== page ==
New reports of child abuse drew attention to missionary boarding schools this fall but overshadowed the current trend: how rare such schooling is today.
About 30 missionary kids abused between 1950 and 1990, many at boarding schools in Africa or Asia, received a formal apology from Presbyterian Church (USA) leaders in October. About a month earlier, New Tribes Mission (NTM) released a report detailing the abuse of at least 50 missionary kids who had boarded in Senegal in the late 1980s.
Yet of the estimated 150 schools worldwide that serve missionary kids today, no more than 30 still offer boarding, said David Wilcox, an international director with the Association of Christian Schools International. "Even among those that offer boarding, for all but a handful, the boarding students are the minority of students they serve," he said. For example, Faith Academy in the Philippines has about 575 students, but only about 80 students board, he said.
The "significant and measurable shift" in where missionary families send their children to school has been gaining momentum for a number of years, and it isn't due to fears of abuse, said Steve Moore, president of the Mission Exchange. Many groups, including the International Mission Board and the Christian and Missionary Alliance, have adopted stringent child safety rules over the past decade.
In addition, the motivation for dorm parents has changed. In the past, some personnel at boarding schools were placed there because they were failing as missionaries, unable to learn the language or fit in with the culture, Wilcox said. "That is totally a thing of the past," he said. "Now more people have been called to the ministry [of dorm parenting]." This helps curtail the potential problem of abuse.
Instead, other factors have influenced the trend toward less boarding, including better resources for homeschooling and migration to urban centers, which have day schools. Almost all missionary kids who now attend boarding schools are in high school seeking the extracurricular activities that large schools offer, said Wilcox.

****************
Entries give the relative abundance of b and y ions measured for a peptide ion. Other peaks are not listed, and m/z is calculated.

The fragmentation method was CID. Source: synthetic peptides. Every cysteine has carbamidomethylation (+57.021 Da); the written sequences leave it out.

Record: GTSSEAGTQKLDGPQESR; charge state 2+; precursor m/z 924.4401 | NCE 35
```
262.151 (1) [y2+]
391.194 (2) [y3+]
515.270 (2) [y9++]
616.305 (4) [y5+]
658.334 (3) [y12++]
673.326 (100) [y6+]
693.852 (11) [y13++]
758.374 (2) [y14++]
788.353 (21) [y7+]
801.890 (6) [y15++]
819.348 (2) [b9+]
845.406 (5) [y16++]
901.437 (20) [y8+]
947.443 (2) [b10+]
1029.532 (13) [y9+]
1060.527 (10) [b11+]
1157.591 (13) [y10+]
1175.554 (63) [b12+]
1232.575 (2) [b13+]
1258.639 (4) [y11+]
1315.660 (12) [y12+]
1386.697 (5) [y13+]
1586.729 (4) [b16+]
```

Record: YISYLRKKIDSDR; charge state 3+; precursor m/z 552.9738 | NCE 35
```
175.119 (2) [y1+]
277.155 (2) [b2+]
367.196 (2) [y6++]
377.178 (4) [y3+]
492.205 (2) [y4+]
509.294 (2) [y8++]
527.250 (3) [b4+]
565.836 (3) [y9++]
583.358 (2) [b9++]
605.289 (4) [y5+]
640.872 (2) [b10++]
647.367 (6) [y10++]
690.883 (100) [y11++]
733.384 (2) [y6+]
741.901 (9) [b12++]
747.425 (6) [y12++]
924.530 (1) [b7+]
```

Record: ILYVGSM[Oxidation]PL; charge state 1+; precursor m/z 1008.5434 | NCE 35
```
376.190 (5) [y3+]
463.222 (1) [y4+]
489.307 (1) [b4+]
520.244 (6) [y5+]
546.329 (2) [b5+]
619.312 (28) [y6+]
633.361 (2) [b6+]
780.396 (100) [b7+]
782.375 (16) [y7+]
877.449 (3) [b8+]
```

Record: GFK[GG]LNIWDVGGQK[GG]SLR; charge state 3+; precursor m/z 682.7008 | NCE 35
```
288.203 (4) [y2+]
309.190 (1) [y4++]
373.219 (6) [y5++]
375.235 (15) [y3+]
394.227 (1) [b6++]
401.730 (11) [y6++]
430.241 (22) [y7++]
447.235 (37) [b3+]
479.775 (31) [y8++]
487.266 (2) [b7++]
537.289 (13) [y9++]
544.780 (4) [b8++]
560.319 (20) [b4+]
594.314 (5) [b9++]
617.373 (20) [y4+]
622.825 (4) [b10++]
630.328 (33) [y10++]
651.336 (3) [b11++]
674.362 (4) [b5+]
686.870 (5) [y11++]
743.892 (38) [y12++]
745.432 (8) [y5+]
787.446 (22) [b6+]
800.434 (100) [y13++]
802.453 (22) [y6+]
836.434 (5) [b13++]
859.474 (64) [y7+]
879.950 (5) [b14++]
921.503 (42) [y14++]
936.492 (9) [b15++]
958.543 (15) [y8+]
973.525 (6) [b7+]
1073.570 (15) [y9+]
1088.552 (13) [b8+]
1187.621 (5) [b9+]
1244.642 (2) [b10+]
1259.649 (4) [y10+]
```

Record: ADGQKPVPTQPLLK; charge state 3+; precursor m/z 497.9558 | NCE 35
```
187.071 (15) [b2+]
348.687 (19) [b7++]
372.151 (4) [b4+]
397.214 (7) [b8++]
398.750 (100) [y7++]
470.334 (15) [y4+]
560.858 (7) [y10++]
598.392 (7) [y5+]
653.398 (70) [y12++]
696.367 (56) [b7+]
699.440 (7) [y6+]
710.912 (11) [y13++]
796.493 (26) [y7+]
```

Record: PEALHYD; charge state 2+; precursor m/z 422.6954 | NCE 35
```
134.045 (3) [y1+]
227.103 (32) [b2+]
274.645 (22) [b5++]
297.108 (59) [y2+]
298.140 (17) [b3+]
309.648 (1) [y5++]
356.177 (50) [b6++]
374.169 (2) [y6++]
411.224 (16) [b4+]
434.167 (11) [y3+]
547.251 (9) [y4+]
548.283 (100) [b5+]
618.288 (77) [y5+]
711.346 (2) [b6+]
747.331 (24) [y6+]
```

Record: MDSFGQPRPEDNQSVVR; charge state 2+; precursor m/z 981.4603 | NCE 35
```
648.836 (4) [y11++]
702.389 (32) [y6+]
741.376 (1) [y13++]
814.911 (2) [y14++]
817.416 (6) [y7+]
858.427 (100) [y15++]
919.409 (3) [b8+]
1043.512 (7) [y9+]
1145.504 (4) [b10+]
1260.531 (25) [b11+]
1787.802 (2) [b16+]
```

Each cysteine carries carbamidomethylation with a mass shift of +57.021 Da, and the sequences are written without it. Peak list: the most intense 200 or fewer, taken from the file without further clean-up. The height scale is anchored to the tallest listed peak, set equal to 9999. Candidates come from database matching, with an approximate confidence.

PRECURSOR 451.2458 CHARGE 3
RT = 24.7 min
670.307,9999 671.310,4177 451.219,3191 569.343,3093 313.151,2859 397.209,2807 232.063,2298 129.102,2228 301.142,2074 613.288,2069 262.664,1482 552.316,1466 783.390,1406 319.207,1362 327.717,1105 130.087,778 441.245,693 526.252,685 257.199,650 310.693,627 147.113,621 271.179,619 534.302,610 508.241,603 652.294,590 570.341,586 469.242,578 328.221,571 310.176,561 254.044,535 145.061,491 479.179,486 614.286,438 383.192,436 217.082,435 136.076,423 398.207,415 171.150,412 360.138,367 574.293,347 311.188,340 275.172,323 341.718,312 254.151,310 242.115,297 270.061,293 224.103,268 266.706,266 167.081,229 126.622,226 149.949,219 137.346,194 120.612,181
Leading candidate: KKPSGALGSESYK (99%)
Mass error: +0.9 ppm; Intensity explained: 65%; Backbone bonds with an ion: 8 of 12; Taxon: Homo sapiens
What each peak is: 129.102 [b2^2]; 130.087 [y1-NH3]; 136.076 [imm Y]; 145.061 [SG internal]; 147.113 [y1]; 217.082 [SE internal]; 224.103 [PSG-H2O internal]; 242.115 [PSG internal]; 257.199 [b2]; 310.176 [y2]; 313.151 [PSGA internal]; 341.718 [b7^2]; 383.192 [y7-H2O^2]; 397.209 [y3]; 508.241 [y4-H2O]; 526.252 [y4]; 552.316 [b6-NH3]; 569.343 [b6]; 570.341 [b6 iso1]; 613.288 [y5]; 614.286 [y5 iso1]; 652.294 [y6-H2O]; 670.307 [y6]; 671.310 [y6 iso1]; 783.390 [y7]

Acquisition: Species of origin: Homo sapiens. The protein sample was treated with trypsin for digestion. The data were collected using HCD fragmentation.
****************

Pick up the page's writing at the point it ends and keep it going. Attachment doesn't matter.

No parents ever wanted to be separated from their children, said Nita Zelenak, spokesperson for NTM. "Years ago, missionary parents often had to choose between giving their children a good education and keeping them at home."
Today, NTM runs seven boarding schools, but just 9 percent of their 860-some missionary kids use them. A much higher number—50 percent—are homeschooled, Zelenak said. (The rest attend day schools.) Today NTM offers courses on homeschooling during candidate training and often has certified teachers available in the field.
While no NTM boarding schools have closed for lack of students, some have closed for other reasons, such as political unrest, she said.
Some schools have been closed or turned into day schools because of population shifts, Wilcox said. Missionaries follow the people into urban locations, which offer the options of day schools, both local and international, that were not available in isolated locations, he said.
"It's a totally new ball game; kids are [boarding] because they want to go rather than because the mission policy forced the parents to do so," said Wilcox. "We can all rejoice in that."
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Earlier this year, Christianity Today published a cover story "A Candle in the Darkness," where Wess Stafford told his story of childhood abuse and deliverance in a West Africa boarding school.
Previous CT articles on the school include:
A Badly Broken Boarding School | The story behind the cover story. (May 7, 2010)
Pain Relief | The Christian & Missionary Alliance apologizes to adults abused as missionary kids in Africa. (July 12, 1999)
Missions: From Trauma to Truth | Once-abused children demand accountability. (April 27, 1998)
CT also covered the New Tribes Mission report on Liveblog.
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